truth in logicOverview

A whistle-stop tour through modern logic and its philosophies. Read this section to discount any simple opposition of fact (science, mathematics and logic) to fiction (art and literature). Not only is logic difficult, fascinating and (in its further reaches) contentious, but it seems ultimately to depend on some human sense of rightness: perhaps not so different from poetry in the end.

Introduction: What is Logic?

Though literature is commonly thought to tell some kind of truth, it is surely not one comparable to logic. A time-honoured example: {1}

Socrates is a man

All men are mortal

Therefore Socrates is mortal.

Given the premises, we intuitively grasp the conclusion as true. How could it be otherwise? It offends some sense of rightness to deny it, just as we cannot assert that something is at once the case and not the case, p and not-p. But what is this intuitive sense?

Broadly, there are four views. {2} The first is that the laws of logic are generalized, empirical truths about how things in the world behave, like the laws of science, but more abstract. Few believe this. That "ravens are black" is not an inevitable truth in the way "all bachelors are unmarried" necessarily must be. We accept that ravens are indeed black, but could conceive of some being not so. But a married bachelor is a contradiction in terms, something we can't seriously entertain.

A second theory, is that the laws of logic are not given to us by experience, but are true in ways more fundamental than our sense impressions: they are true because that is how the world is. The mind's power of reason gives us insight into the inherent nature of things: truth is a property of the world rather than our reasoning processes. But what is this property? We don't derive our laws of logic through insight, and there are sufficient conundrums in the physical world (e.g. quantum mechanics where an electron is sometimes a particle and sometimes wave occupying a position with some percentage of probability) for us to doubt if logic can be safely grounded in the outside world.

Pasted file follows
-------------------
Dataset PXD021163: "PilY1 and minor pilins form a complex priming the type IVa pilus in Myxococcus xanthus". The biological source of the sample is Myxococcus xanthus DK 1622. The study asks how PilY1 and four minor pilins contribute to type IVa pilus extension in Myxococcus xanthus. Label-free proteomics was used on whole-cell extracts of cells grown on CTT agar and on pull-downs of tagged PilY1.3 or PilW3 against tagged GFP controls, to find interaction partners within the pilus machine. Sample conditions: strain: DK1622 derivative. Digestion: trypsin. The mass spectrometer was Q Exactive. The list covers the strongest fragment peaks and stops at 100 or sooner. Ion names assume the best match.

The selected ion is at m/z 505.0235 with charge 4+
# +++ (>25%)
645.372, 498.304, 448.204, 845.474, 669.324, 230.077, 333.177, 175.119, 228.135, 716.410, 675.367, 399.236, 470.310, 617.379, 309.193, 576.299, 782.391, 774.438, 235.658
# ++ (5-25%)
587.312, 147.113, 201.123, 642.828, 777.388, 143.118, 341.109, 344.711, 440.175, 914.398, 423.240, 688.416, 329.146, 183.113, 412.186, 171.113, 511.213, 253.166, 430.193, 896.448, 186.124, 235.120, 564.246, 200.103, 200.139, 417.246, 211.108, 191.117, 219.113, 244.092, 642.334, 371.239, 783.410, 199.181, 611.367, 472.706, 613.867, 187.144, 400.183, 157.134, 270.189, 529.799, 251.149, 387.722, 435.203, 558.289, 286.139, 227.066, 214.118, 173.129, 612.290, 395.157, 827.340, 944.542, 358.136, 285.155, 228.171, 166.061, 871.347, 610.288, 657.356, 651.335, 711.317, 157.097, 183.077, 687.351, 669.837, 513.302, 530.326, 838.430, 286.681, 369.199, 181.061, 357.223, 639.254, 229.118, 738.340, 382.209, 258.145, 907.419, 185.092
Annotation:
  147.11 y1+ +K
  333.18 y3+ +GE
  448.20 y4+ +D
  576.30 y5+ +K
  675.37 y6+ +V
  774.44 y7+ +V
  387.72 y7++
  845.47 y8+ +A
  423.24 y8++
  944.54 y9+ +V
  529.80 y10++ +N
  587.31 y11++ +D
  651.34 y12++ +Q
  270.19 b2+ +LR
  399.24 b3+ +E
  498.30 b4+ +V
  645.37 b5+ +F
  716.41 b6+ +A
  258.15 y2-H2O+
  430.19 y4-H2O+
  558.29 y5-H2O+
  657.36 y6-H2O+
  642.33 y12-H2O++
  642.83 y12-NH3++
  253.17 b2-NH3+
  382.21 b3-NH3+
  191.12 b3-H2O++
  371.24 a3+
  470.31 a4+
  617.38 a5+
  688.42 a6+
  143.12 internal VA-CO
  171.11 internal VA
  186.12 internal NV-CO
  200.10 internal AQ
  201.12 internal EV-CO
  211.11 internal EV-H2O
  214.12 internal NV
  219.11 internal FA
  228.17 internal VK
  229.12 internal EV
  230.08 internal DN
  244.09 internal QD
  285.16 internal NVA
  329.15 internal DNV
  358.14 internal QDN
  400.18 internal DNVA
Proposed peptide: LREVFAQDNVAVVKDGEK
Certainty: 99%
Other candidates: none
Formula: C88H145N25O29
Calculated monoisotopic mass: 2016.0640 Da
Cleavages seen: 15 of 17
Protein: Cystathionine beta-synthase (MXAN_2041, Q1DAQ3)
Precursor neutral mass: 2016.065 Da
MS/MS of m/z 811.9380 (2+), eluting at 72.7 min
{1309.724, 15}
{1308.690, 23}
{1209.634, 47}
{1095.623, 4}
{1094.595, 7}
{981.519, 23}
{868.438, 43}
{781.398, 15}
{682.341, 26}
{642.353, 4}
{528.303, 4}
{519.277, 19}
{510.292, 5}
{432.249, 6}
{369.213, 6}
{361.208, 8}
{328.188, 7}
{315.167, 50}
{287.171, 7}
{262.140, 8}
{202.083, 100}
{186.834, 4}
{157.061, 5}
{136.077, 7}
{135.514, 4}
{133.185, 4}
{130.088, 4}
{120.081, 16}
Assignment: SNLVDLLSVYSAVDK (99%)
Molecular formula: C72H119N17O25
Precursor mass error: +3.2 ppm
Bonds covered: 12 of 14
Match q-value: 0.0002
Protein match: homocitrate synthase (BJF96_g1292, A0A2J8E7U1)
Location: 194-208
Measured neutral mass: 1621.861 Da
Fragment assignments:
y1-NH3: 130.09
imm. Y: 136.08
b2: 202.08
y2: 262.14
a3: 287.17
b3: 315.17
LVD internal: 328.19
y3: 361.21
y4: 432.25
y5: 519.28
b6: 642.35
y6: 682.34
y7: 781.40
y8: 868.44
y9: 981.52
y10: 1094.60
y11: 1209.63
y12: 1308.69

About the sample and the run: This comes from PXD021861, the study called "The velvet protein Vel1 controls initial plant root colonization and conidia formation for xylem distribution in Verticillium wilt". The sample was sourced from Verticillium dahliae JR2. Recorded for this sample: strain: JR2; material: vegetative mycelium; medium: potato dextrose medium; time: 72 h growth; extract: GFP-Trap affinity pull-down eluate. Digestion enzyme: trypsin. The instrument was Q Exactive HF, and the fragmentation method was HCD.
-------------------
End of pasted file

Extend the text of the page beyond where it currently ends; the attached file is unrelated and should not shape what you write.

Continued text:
A third view is that logic is isomorphous with mind functioning, that humans by their constitutions are unable to entertain contradictions once they become apparent. Our brains are simply constructed ("hardwired") so as to reject logical inconsistencies. But logic is not a branch of psychology or physiology; and we have as yet only a rudimentary understanding of brain functioning. A theory so dependent on unknowns is not one securely based.

The fourth view is simpler: the laws of logic are verbal conventions. We learn through social usage the meanings of and, and not, true and false. In one, trivial sense this is undeniably true. But if the terminology is arbitrary, we still cannot rationalize away our sense of truth and correctness is this manner. The sentence "p and not-p" remains a contradiction, whatever term we give it.

Sentential Logic

Let's move on, difficulties notwithstanding. Logics that aim to represent situations in simple, context-free sentences are called sentential (also propositional, or propositional calculus), after Gottlob Frege who founded modern mathematical logic. Sentential logic is built with propositions (simple assertions) {3} that employ logical constants like not and or, and and and if - then. Such logics cannot deal with expressions like he believed her (which appeal to the common understanding of the human heart) but are very powerful in their own field.

Symbolic Logic

Indeed, once connectives are used ( &, ~, ∃, ⊃, ∀ and, not, some, supposing, all) very complex sentences can be built up where the truth value of the whole sentence is dependent only on the truth values of its components. We arrive not only at secure judgements, but see clearly how the individual propositions systematically play their part in the overall truth or falsity of the sentence.

Symbols are commonly used. Take a sentence like: John exists. We recast that as : There is something that is John, and that something is identical to John. Expressed symbolically that becomes: (∃ x) (x = John). Everything is green becomes: (∀ x) (Green (x)). Using the negative ~ we can express: everything is green as: it is not the case that everything is not green: ~ (∃ x) ( ~ green (x)).